The Harkness class lessens students’ ability to simply “parrot” information. As members of the learning group, students must engage with the class by asking questions and contributing their own thoughts. In general, Harkness teachers will minimize the amount of information and answers they give directly to their students. Instead, they will give their students’ resources in which the information and ideas can be found, or at the very least, they will help their students locate the necessary resources. Because of this approach, students will experience the complex process of learning. This is a process in which they must involve themselves to a much greater degree than they may normally be required: students may not simply write down what teachers say. They must search for the ideas and information and then wrestle with that which they find. Students who engage themselves with the Harkness class will finish with a greater sense of autonomy and empowerment, knowing that they know how to learn. They will also finish the class with an increased ability to verbally articulate their questions and opinions in discussions. Additionally, Harkness students will come away with the important understanding of the power and necessity of listening, as well as the skills needed in order to be effective listeners.
What Harkness is Not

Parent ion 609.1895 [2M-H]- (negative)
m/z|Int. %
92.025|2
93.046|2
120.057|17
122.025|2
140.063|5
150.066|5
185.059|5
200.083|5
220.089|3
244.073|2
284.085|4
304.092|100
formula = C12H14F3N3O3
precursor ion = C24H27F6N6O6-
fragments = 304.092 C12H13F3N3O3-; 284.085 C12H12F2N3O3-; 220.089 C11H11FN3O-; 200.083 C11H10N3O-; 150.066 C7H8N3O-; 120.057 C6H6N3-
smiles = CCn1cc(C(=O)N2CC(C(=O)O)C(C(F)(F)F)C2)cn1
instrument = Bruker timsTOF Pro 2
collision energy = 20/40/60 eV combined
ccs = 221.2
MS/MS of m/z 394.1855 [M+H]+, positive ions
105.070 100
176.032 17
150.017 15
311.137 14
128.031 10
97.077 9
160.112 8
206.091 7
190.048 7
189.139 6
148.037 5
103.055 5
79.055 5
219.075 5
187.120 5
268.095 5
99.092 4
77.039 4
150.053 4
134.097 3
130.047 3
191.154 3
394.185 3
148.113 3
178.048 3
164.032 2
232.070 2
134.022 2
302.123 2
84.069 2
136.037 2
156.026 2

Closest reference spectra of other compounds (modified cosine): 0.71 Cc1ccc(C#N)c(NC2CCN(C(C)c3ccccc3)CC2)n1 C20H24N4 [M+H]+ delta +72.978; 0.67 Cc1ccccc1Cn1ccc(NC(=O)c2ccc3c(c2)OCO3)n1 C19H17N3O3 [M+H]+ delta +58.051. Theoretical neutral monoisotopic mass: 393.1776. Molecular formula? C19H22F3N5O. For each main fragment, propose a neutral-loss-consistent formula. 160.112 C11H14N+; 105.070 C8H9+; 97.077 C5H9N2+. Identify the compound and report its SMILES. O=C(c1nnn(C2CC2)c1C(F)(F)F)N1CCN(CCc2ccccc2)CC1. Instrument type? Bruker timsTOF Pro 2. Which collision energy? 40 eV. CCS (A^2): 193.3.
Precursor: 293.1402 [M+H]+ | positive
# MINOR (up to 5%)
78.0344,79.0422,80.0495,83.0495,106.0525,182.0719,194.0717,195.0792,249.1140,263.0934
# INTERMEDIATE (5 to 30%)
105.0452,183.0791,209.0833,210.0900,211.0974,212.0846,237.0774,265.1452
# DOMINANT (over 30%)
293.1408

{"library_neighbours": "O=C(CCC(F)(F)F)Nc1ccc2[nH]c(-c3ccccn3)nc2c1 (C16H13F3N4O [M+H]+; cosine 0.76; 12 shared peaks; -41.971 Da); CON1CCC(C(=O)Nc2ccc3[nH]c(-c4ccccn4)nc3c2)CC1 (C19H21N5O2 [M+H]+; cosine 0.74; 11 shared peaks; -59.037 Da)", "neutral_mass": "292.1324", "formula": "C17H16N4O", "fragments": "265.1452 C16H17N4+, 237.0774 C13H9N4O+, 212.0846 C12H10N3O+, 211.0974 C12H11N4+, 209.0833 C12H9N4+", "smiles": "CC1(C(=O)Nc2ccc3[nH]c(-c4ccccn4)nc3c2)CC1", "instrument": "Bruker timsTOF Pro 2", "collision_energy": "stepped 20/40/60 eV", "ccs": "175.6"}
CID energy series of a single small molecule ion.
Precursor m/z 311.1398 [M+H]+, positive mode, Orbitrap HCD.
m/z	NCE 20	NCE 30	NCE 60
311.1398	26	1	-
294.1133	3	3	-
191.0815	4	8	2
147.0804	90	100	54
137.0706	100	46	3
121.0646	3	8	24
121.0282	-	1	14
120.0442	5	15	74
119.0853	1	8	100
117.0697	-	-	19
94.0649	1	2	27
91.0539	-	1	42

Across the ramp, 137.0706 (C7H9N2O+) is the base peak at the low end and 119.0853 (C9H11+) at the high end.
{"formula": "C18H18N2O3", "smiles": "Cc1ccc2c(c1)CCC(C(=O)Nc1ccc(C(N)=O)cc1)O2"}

Harkness is not the Socratic method of teaching.  As it is generally understood, Socratic teaching involves asking students questions about their ideas, continually pointing out weaknesses in the ideas until students “realize” the correct conclusions. The conclusions, however, are predetermined by the teacher, and the students only qualify as having realized if they agree with, or surrender to, the teacher’s ideas.   This type of teaching is teacher centered: the teacher is the sage on the stage, throwing forth pearls of wisdom to the flock of befuddled and bewildered minds below. Socratic teaching is excellent in terms of providing students with the experience of intensive critical thinking, of seeing an intelligent and intellectually engaged adult in action. The downside, however, is that the method focuses too much on the personality and interests of the teachers, perhaps leaving them feeling masterful and smart, but imparting feelings of subordination, stupidity, and even harassment onto their students. The Harkness class will generally have, nonetheless, a Socratic feel, in that students’ ideas are questioned and commented upon. For the most part though, these questions and comments will come from the students’ peers rather than the teacher.